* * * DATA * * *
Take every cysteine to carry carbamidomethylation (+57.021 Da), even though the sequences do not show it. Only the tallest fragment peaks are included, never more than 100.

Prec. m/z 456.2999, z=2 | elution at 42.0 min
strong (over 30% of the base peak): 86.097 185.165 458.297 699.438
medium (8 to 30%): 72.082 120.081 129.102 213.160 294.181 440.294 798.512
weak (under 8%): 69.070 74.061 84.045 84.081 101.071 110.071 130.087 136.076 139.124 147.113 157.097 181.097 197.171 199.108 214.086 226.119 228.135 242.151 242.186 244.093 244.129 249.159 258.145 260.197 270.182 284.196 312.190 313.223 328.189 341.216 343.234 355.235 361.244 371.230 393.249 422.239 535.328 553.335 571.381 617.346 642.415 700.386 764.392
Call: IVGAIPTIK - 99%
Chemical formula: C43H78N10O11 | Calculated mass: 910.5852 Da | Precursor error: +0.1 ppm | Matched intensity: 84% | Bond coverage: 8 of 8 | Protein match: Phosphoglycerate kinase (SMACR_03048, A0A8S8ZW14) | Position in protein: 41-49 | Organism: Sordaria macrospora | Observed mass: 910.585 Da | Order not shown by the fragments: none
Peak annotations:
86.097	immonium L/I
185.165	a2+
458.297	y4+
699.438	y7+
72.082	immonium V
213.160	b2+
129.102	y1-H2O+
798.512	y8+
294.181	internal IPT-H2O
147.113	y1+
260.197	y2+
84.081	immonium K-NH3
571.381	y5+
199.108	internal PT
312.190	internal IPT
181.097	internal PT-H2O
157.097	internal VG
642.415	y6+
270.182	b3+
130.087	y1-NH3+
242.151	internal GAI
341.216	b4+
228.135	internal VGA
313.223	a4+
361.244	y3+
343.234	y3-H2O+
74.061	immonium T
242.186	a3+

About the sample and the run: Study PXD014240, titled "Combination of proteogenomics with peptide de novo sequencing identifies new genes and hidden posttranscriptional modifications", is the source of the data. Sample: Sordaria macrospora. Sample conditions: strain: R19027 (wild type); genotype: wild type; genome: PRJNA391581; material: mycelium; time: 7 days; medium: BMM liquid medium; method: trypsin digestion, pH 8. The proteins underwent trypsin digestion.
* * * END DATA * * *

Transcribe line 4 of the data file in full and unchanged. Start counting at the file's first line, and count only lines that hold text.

medium (8 to 30%): 72.082 120.081 129.102 213.160 294.181 440.294 798.512